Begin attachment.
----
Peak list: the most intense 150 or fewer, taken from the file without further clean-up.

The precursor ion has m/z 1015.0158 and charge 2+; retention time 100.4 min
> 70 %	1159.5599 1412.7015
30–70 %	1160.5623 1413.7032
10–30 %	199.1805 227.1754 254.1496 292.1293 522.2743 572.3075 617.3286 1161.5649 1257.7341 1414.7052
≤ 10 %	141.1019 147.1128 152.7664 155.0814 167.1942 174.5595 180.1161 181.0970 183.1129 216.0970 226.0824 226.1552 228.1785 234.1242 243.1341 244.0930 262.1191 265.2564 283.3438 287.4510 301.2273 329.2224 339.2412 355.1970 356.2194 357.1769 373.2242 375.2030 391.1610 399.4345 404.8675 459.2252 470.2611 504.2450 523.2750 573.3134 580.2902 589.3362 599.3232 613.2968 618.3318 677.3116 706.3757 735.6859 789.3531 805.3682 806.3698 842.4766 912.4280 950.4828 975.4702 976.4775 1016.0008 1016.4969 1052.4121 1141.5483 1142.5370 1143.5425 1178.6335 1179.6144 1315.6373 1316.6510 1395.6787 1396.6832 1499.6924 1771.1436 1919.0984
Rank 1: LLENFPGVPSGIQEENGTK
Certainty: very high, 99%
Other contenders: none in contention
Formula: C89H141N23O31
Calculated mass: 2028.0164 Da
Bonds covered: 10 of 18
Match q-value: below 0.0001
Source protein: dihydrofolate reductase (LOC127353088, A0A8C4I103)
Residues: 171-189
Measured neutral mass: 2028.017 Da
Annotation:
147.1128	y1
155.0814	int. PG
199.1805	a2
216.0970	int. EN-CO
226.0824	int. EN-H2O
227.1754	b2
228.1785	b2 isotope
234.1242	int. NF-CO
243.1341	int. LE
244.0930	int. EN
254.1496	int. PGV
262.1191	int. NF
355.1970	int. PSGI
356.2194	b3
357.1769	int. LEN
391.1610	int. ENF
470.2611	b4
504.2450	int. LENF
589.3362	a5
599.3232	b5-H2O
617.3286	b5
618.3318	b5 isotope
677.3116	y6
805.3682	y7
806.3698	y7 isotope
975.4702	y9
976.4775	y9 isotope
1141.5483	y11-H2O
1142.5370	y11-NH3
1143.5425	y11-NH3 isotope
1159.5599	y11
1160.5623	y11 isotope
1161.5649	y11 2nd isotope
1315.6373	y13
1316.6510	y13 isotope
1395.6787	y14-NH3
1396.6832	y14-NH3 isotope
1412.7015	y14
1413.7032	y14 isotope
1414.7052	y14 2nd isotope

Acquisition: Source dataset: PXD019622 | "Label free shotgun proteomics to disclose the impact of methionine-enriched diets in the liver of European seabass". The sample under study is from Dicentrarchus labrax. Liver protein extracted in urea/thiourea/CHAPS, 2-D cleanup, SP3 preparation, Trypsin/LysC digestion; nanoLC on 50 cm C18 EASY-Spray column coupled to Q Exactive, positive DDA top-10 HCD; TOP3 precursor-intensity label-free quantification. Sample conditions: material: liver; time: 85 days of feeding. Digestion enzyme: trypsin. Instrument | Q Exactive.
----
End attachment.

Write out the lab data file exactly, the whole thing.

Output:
Peak list: the most intense 150 or fewer, taken from the file without further clean-up.

The precursor ion has m/z 1015.0158 and charge 2+; retention time 100.4 min
> 70 %	1159.5599 1412.7015
30–70 %	1160.5623 1413.7032
10–30 %	199.1805 227.1754 254.1496 292.1293 522.2743 572.3075 617.3286 1161.5649 1257.7341 1414.7052
≤ 10 %	141.1019 147.1128 152.7664 155.0814 167.1942 174.5595 180.1161 181.0970 183.1129 216.0970 226.0824 226.1552 228.1785 234.1242 243.1341 244.0930 262.1191 265.2564 283.3438 287.4510 301.2273 329.2224 339.2412 355.1970 356.2194 357.1769 373.2242 375.2030 391.1610 399.4345 404.8675 459.2252 470.2611 504.2450 523.2750 573.3134 580.2902 589.3362 599.3232 613.2968 618.3318 677.3116 706.3757 735.6859 789.3531 805.3682 806.3698 842.4766 912.4280 950.4828 975.4702 976.4775 1016.0008 1016.4969 1052.4121 1141.5483 1142.5370 1143.5425 1178.6335 1179.6144 1315.6373 1316.6510 1395.6787 1396.6832 1499.6924 1771.1436 1919.0984
Rank 1: LLENFPGVPSGIQEENGTK
Certainty: very high, 99%
Other contenders: none in contention
Formula: C89H141N23O31
Calculated mass: 2028.0164 Da
Bonds covered: 10 of 18
Match q-value: below 0.0001
Source protein: dihydrofolate reductase (LOC127353088, A0A8C4I103)
Residues: 171-189
Measured neutral mass: 2028.017 Da
Annotation:
147.1128	y1
155.0814	int. PG
199.1805	a2
216.0970	int. EN-CO
226.0824	int. EN-H2O
227.1754	b2
228.1785	b2 isotope
234.1242	int. NF-CO
243.1341	int. LE
244.0930	int. EN
254.1496	int. PGV
262.1191	int. NF
355.1970	int. PSGI
356.2194	b3
357.1769	int. LEN
391.1610	int. ENF
470.2611	b4
504.2450	int. LENF
589.3362	a5
599.3232	b5-H2O
617.3286	b5
618.3318	b5 isotope
677.3116	y6
805.3682	y7
806.3698	y7 isotope
975.4702	y9
976.4775	y9 isotope
1141.5483	y11-H2O
1142.5370	y11-NH3
1143.5425	y11-NH3 isotope
1159.5599	y11
1160.5623	y11 isotope
1161.5649	y11 2nd isotope
1315.6373	y13
1316.6510	y13 isotope
1395.6787	y14-NH3
1396.6832	y14-NH3 isotope
1412.7015	y14
1413.7032	y14 isotope
1414.7052	y14 2nd isotope

Acquisition: Source dataset: PXD019622 | "Label free shotgun proteomics to disclose the impact of methionine-enriched diets in the liver of European seabass". The sample under study is from Dicentrarchus labrax. Liver protein extracted in urea/thiourea/CHAPS, 2-D cleanup, SP3 preparation, Trypsin/LysC digestion; nanoLC on 50 cm C18 EASY-Spray column coupled to Q Exactive, positive DDA top-10 HCD; TOP3 precursor-intensity label-free quantification. Sample conditions: material: liver; time: 85 days of feeding. Digestion enzyme: trypsin. Instrument | Q Exactive.